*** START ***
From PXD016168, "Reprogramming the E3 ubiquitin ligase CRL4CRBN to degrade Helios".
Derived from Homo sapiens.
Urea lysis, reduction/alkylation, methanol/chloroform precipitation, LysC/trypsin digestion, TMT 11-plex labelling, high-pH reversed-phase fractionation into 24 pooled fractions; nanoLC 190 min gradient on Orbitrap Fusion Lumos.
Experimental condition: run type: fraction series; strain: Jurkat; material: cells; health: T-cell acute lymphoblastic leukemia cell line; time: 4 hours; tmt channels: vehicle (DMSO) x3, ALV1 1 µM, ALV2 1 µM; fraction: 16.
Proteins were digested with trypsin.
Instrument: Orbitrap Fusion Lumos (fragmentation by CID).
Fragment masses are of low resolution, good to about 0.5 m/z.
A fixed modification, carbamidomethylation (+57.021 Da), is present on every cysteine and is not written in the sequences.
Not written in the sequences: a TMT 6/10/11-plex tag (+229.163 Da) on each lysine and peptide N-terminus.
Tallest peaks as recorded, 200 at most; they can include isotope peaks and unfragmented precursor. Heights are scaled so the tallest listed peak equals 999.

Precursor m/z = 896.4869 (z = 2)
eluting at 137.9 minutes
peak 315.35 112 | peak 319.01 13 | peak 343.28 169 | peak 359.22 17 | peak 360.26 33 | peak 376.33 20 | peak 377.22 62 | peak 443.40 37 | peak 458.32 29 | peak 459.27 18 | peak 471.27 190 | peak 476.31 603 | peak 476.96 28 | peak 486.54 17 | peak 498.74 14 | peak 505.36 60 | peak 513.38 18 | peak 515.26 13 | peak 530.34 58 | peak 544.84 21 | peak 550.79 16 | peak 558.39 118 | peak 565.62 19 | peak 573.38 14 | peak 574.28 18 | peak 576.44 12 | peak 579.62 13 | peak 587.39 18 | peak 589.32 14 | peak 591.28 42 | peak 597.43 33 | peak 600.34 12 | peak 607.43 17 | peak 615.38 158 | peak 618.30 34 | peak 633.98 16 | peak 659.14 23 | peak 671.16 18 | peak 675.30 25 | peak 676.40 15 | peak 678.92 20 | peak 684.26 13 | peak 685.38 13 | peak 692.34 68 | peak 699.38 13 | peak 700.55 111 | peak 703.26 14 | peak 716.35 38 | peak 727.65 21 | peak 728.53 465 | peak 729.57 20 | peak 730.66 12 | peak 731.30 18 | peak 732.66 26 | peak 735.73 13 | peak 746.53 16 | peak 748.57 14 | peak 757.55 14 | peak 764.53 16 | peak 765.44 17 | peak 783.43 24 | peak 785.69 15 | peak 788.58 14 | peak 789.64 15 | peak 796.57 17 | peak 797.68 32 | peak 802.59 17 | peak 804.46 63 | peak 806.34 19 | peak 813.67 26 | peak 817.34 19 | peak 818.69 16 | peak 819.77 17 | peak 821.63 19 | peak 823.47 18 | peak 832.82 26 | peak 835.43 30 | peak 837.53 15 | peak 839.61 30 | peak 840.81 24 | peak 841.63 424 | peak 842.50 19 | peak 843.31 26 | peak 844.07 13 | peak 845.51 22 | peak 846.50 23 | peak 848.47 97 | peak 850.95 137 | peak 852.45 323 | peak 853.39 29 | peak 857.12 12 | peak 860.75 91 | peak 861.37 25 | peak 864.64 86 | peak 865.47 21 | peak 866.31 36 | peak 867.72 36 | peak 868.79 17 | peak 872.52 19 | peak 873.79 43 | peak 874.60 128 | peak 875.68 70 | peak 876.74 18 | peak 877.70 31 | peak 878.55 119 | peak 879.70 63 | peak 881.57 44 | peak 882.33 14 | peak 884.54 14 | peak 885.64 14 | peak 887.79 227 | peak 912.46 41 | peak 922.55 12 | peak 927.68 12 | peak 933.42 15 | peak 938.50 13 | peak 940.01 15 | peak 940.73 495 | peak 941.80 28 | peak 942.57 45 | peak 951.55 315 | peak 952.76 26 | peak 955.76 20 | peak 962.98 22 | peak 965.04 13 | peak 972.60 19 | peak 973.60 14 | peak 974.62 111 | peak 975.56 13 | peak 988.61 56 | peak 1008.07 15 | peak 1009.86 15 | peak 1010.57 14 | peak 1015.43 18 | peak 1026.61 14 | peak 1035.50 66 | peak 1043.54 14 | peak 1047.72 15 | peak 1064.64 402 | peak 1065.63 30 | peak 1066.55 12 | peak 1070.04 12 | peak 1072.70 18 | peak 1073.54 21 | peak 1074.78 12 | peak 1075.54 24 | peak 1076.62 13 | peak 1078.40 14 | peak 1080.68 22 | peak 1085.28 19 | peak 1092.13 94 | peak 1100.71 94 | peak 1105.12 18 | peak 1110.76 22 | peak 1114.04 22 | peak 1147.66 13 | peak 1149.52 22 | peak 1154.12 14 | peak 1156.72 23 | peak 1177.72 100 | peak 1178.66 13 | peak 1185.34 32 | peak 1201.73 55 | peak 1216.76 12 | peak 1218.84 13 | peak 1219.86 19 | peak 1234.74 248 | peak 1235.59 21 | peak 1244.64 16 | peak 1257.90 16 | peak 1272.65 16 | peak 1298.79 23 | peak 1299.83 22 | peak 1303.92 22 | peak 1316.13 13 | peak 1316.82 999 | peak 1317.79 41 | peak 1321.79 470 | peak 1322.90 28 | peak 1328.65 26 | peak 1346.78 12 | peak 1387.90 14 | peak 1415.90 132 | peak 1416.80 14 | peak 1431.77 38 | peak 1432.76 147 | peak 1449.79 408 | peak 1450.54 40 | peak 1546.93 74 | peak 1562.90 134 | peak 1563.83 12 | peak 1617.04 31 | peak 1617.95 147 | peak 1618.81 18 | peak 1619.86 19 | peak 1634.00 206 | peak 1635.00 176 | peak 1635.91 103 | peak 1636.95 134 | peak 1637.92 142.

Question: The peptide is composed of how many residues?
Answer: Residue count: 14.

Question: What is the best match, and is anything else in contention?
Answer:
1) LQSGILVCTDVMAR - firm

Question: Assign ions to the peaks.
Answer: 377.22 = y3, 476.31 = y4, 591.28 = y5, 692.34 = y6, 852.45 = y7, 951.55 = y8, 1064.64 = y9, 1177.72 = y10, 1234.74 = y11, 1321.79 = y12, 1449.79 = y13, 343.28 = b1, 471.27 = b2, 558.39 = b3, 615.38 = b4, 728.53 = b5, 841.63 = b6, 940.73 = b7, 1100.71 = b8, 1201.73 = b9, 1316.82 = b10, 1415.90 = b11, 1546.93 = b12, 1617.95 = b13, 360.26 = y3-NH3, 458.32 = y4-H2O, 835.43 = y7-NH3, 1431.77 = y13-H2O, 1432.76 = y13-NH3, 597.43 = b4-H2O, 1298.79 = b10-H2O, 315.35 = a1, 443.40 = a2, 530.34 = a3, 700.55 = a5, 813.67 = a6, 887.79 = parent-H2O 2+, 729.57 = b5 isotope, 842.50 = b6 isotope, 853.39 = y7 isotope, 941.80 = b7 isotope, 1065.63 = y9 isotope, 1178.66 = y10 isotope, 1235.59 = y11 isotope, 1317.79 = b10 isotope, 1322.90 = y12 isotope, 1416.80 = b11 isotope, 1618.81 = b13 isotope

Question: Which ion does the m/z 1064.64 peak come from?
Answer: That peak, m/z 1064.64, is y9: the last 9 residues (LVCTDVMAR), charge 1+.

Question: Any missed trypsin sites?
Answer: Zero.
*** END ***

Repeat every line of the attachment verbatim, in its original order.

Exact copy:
From PXD016168, "Reprogramming the E3 ubiquitin ligase CRL4CRBN to degrade Helios".
Derived from Homo sapiens.
Urea lysis, reduction/alkylation, methanol/chloroform precipitation, LysC/trypsin digestion, TMT 11-plex labelling, high-pH reversed-phase fractionation into 24 pooled fractions; nanoLC 190 min gradient on Orbitrap Fusion Lumos.
Experimental condition: run type: fraction series; strain: Jurkat; material: cells; health: T-cell acute lymphoblastic leukemia cell line; time: 4 hours; tmt channels: vehicle (DMSO) x3, ALV1 1 µM, ALV2 1 µM; fraction: 16.
Proteins were digested with trypsin.
Instrument: Orbitrap Fusion Lumos (fragmentation by CID).
Fragment masses are of low resolution, good to about 0.5 m/z.
A fixed modification, carbamidomethylation (+57.021 Da), is present on every cysteine and is not written in the sequences.
Not written in the sequences: a TMT 6/10/11-plex tag (+229.163 Da) on each lysine and peptide N-terminus.
Tallest peaks as recorded, 200 at most; they can include isotope peaks and unfragmented precursor. Heights are scaled so the tallest listed peak equals 999.

Precursor m/z = 896.4869 (z = 2)
eluting at 137.9 minutes
peak 315.35 112 | peak 319.01 13 | peak 343.28 169 | peak 359.22 17 | peak 360.26 33 | peak 376.33 20 | peak 377.22 62 | peak 443.40 37 | peak 458.32 29 | peak 459.27 18 | peak 471.27 190 | peak 476.31 603 | peak 476.96 28 | peak 486.54 17 | peak 498.74 14 | peak 505.36 60 | peak 513.38 18 | peak 515.26 13 | peak 530.34 58 | peak 544.84 21 | peak 550.79 16 | peak 558.39 118 | peak 565.62 19 | peak 573.38 14 | peak 574.28 18 | peak 576.44 12 | peak 579.62 13 | peak 587.39 18 | peak 589.32 14 | peak 591.28 42 | peak 597.43 33 | peak 600.34 12 | peak 607.43 17 | peak 615.38 158 | peak 618.30 34 | peak 633.98 16 | peak 659.14 23 | peak 671.16 18 | peak 675.30 25 | peak 676.40 15 | peak 678.92 20 | peak 684.26 13 | peak 685.38 13 | peak 692.34 68 | peak 699.38 13 | peak 700.55 111 | peak 703.26 14 | peak 716.35 38 | peak 727.65 21 | peak 728.53 465 | peak 729.57 20 | peak 730.66 12 | peak 731.30 18 | peak 732.66 26 | peak 735.73 13 | peak 746.53 16 | peak 748.57 14 | peak 757.55 14 | peak 764.53 16 | peak 765.44 17 | peak 783.43 24 | peak 785.69 15 | peak 788.58 14 | peak 789.64 15 | peak 796.57 17 | peak 797.68 32 | peak 802.59 17 | peak 804.46 63 | peak 806.34 19 | peak 813.67 26 | peak 817.34 19 | peak 818.69 16 | peak 819.77 17 | peak 821.63 19 | peak 823.47 18 | peak 832.82 26 | peak 835.43 30 | peak 837.53 15 | peak 839.61 30 | peak 840.81 24 | peak 841.63 424 | peak 842.50 19 | peak 843.31 26 | peak 844.07 13 | peak 845.51 22 | peak 846.50 23 | peak 848.47 97 | peak 850.95 137 | peak 852.45 323 | peak 853.39 29 | peak 857.12 12 | peak 860.75 91 | peak 861.37 25 | peak 864.64 86 | peak 865.47 21 | peak 866.31 36 | peak 867.72 36 | peak 868.79 17 | peak 872.52 19 | peak 873.79 43 | peak 874.60 128 | peak 875.68 70 | peak 876.74 18 | peak 877.70 31 | peak 878.55 119 | peak 879.70 63 | peak 881.57 44 | peak 882.33 14 | peak 884.54 14 | peak 885.64 14 | peak 887.79 227 | peak 912.46 41 | peak 922.55 12 | peak 927.68 12 | peak 933.42 15 | peak 938.50 13 | peak 940.01 15 | peak 940.73 495 | peak 941.80 28 | peak 942.57 45 | peak 951.55 315 | peak 952.76 26 | peak 955.76 20 | peak 962.98 22 | peak 965.04 13 | peak 972.60 19 | peak 973.60 14 | peak 974.62 111 | peak 975.56 13 | peak 988.61 56 | peak 1008.07 15 | peak 1009.86 15 | peak 1010.57 14 | peak 1015.43 18 | peak 1026.61 14 | peak 1035.50 66 | peak 1043.54 14 | peak 1047.72 15 | peak 1064.64 402 | peak 1065.63 30 | peak 1066.55 12 | peak 1070.04 12 | peak 1072.70 18 | peak 1073.54 21 | peak 1074.78 12 | peak 1075.54 24 | peak 1076.62 13 | peak 1078.40 14 | peak 1080.68 22 | peak 1085.28 19 | peak 1092.13 94 | peak 1100.71 94 | peak 1105.12 18 | peak 1110.76 22 | peak 1114.04 22 | peak 1147.66 13 | peak 1149.52 22 | peak 1154.12 14 | peak 1156.72 23 | peak 1177.72 100 | peak 1178.66 13 | peak 1185.34 32 | peak 1201.73 55 | peak 1216.76 12 | peak 1218.84 13 | peak 1219.86 19 | peak 1234.74 248 | peak 1235.59 21 | peak 1244.64 16 | peak 1257.90 16 | peak 1272.65 16 | peak 1298.79 23 | peak 1299.83 22 | peak 1303.92 22 | peak 1316.13 13 | peak 1316.82 999 | peak 1317.79 41 | peak 1321.79 470 | peak 1322.90 28 | peak 1328.65 26 | peak 1346.78 12 | peak 1387.90 14 | peak 1415.90 132 | peak 1416.80 14 | peak 1431.77 38 | peak 1432.76 147 | peak 1449.79 408 | peak 1450.54 40 | peak 1546.93 74 | peak 1562.90 134 | peak 1563.83 12 | peak 1617.04 31 | peak 1617.95 147 | peak 1618.81 18 | peak 1619.86 19 | peak 1634.00 206 | peak 1635.00 176 | peak 1635.91 103 | peak 1636.95 134 | peak 1637.92 142.

Question: The peptide is composed of how many residues?
Answer: Residue count: 14.

Question: What is the best match, and is anything else in contention?
Answer:
1) LQSGILVCTDVMAR - firm

Question: Assign ions to the peaks.
Answer: 377.22 = y3, 476.31 = y4, 591.28 = y5, 692.34 = y6, 852.45 = y7, 951.55 = y8, 1064.64 = y9, 1177.72 = y10, 1234.74 = y11, 1321.79 = y12, 1449.79 = y13, 343.28 = b1, 471.27 = b2, 558.39 = b3, 615.38 = b4, 728.53 = b5, 841.63 = b6, 940.73 = b7, 1100.71 = b8, 1201.73 = b9, 1316.82 = b10, 1415.90 = b11, 1546.93 = b12, 1617.95 = b13, 360.26 = y3-NH3, 458.32 = y4-H2O, 835.43 = y7-NH3, 1431.77 = y13-H2O, 1432.76 = y13-NH3, 597.43 = b4-H2O, 1298.79 = b10-H2O, 315.35 = a1, 443.40 = a2, 530.34 = a3, 700.55 = a5, 813.67 = a6, 887.79 = parent-H2O 2+, 729.57 = b5 isotope, 842.50 = b6 isotope, 853.39 = y7 isotope, 941.80 = b7 isotope, 1065.63 = y9 isotope, 1178.66 = y10 isotope, 1235.59 = y11 isotope, 1317.79 = b10 isotope, 1322.90 = y12 isotope, 1416.80 = b11 isotope, 1618.81 = b13 isotope

Question: Which ion does the m/z 1064.64 peak come from?
Answer: That peak, m/z 1064.64, is y9: the last 9 residues (LVCTDVMAR), charge 1+.

Question: Any missed trypsin sites?
Answer: Zero.